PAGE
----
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Buddhapada: The Buddha's Footprint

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The footprints of the Buddha (Buddhapada) are one of the early representations of the Buddha in the anticonic (no statues) stage of Buddhist art. The Buddhapada are highly revered in all Buddhist countries, especially in Sri Lanka and Thailand.

Symbolizing the grounding of the transcendent, feet have been objects of respect in India long before Buddhism.

According to Buddhist legend, after the Buddha attained enlightenment, his feet made an imprint in the stone where he stepped.

In another tradition, the infant Buddha took seven steps after his birth to symbolize his spiritual domination of the universe.

The footprints of the Buddha symbolize the Buddha's presence, as they are believed to be the imprints where the Buddha actually touched the ground.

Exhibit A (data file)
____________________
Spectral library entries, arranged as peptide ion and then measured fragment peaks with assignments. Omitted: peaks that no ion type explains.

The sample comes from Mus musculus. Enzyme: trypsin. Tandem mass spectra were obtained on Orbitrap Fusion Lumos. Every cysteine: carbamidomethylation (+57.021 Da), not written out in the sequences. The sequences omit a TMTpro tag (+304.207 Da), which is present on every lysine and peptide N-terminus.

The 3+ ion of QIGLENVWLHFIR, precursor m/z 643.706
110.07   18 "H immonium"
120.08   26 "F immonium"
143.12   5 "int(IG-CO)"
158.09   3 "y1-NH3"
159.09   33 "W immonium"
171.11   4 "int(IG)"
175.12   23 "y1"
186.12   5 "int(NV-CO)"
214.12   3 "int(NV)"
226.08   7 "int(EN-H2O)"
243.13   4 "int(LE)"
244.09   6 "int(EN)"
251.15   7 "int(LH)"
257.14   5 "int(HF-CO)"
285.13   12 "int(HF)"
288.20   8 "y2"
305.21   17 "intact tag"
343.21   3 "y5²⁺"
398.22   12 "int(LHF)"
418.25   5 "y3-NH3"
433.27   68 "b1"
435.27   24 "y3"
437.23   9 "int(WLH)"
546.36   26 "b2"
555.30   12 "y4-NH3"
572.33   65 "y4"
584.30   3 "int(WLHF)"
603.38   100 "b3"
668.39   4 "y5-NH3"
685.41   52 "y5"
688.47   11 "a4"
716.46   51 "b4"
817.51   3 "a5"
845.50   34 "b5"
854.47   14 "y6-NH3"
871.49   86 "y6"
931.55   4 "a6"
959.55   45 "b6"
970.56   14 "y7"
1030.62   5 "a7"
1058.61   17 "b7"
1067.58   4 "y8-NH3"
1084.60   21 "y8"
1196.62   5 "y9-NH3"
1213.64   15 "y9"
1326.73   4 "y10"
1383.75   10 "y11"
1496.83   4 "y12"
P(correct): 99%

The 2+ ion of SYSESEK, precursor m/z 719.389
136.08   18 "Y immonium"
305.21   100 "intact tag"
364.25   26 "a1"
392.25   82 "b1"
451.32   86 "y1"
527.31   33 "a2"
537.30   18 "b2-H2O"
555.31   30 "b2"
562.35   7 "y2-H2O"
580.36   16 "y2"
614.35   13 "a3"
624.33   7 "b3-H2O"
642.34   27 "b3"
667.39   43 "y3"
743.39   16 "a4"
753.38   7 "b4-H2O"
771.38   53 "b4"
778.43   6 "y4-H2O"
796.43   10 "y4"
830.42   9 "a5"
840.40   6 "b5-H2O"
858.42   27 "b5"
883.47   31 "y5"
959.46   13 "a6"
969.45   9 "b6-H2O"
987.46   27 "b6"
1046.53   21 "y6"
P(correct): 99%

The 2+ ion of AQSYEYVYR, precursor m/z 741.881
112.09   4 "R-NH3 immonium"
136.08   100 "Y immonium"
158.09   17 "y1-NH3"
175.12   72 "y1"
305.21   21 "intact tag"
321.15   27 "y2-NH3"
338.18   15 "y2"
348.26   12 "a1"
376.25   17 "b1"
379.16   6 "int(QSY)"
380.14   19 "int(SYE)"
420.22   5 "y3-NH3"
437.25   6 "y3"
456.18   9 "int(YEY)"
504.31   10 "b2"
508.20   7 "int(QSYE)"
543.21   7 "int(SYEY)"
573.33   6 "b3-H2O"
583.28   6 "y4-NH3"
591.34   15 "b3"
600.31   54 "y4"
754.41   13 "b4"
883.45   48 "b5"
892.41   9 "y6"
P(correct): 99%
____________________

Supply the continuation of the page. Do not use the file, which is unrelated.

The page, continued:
At the same time, the Buddhapada signify the Buddha's absence now that he has entered nirvana, and thus are a reminder of the Buddhist ideal of non-attachment.

The Buddha's footprints are usually depicted with the toes of all one length and with a dharmachakra (wheel) in the center.

Other early Buddhist symbols also appear on the heels and toes, such as the lotus, the swastika and the triratna (Three Jewels).

Some Buddhapada can be very large and detailed, displaying the 32, 108 or 132 distinctive marks of a Buddha in a checkerboard pattern.

These symbols are also seen on the bottom of the feet of large statues of the reclining Buddha.

Sculptures of Buddha's footprints are usually protected in a special temple structure, where the faithful bring flowers and other offerings to them. The Buddhapada image can also be found on Tibetan thangkas.

Source

www.religionfacts.com